My family and I celebrated Independence Day by firing off some bottle rockets, lighting some fountains, and other fireworks… relax we were in Indiana where it is legal. In Iowa, fireworks have been banned since the early 1930s when a lot of downtown Spencer was burnt down.
Oh we do get our poppers, sparklers, and snakes which make for a lame 4th. We can watch fireworks displays by people with the proper permits, but that’s it folks. I can’t help but wonder how people in Missouri, Minnesota, Indiana and states with similar laws keep people from blowing their hands off?
Oh they don’t, but yet the vast majority who use fireworks manage to keep all of their digits. Those who don’t learn a valuable life lesson.
In Iowa, the kneejerk reaction in the 1930’s and the kneejerk reaction now to a problem is to right a law, ban it! Protect the kids!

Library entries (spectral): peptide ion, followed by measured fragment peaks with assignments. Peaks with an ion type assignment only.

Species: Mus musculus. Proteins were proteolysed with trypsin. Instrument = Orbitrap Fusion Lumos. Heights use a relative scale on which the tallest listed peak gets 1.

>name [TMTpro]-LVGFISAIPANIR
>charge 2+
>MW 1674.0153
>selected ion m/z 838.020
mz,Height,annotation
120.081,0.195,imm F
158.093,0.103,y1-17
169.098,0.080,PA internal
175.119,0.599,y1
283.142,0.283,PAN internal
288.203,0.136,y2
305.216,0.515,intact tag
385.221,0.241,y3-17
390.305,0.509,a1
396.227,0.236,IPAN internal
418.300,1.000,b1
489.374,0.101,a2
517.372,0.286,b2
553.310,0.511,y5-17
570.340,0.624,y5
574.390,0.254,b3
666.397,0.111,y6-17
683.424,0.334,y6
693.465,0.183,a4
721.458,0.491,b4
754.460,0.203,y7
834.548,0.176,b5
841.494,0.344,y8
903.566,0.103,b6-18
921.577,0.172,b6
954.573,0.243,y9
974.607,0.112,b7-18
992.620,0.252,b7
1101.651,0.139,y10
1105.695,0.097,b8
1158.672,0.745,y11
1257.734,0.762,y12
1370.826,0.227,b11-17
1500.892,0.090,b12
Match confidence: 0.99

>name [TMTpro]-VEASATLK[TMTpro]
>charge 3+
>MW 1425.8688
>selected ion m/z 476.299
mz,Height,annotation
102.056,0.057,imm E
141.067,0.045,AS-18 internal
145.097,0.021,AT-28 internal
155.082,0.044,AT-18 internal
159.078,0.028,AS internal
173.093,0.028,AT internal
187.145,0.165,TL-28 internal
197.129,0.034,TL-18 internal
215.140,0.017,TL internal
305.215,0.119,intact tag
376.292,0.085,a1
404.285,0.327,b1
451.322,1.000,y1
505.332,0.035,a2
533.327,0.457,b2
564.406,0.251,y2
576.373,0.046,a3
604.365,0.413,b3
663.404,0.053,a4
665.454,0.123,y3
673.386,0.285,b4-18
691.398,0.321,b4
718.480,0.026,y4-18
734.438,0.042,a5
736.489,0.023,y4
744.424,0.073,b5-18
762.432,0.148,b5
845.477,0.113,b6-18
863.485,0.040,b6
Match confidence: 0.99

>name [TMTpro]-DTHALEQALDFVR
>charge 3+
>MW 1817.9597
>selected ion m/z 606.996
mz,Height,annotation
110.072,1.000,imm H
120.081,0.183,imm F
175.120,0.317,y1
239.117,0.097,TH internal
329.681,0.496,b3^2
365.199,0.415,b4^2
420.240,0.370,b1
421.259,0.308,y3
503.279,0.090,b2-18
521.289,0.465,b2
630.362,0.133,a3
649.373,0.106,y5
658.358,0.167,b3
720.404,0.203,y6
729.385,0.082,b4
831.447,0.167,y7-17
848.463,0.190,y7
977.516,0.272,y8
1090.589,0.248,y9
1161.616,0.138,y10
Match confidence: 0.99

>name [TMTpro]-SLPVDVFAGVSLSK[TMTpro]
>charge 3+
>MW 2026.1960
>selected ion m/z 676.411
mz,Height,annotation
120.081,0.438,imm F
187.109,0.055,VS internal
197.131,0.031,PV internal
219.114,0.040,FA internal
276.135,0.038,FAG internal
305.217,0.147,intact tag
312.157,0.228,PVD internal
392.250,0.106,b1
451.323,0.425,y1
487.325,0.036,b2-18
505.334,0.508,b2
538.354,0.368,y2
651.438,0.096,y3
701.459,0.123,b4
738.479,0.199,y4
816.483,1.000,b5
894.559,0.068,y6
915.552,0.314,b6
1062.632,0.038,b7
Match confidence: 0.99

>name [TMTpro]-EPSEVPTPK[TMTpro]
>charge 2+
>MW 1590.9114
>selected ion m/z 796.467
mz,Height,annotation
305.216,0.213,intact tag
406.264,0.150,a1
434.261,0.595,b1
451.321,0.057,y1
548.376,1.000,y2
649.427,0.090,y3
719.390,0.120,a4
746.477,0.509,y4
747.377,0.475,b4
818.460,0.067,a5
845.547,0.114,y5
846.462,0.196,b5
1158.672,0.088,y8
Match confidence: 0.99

We want our state government to wrap its loving arms around us and keep us safe. What ever happened to personal responsibility?
There will always be idiots, no ban can prevent that, it’s a law of nature. Perhaps we should try, let’s ban idiots in Iowa! Please?
I want my government to love me and keep me safe. No more idiots allowed!
Today it isn’t fireworks, but instead it’s banning smoking in public places (my family and I were ok avoiding restaurants that didn’t have a well ventilated non-smoking area). Also, I choose to wear a seatbelt. I don’t need government to tell me to do it. Some kid smokes incense and dies, and the first reaction is to ban it! Even though the package said it wasn’t for consumption or meant to be smoked. Personal responsibility anyone? Then we have some who want to force motorcyclists to wear helmets. Is wearing a helmet a good idea? Absolutely yes! Should government tell people to do so? Is that their role?
I understand seatbelt laws for children and kids wearing helmets, and even the ban on texting while driving since those types of decisions impact others. Let’s slow down the kneejerk reaction to a crisis or a tragedy and not become a larger nanny state than what we’ve already become.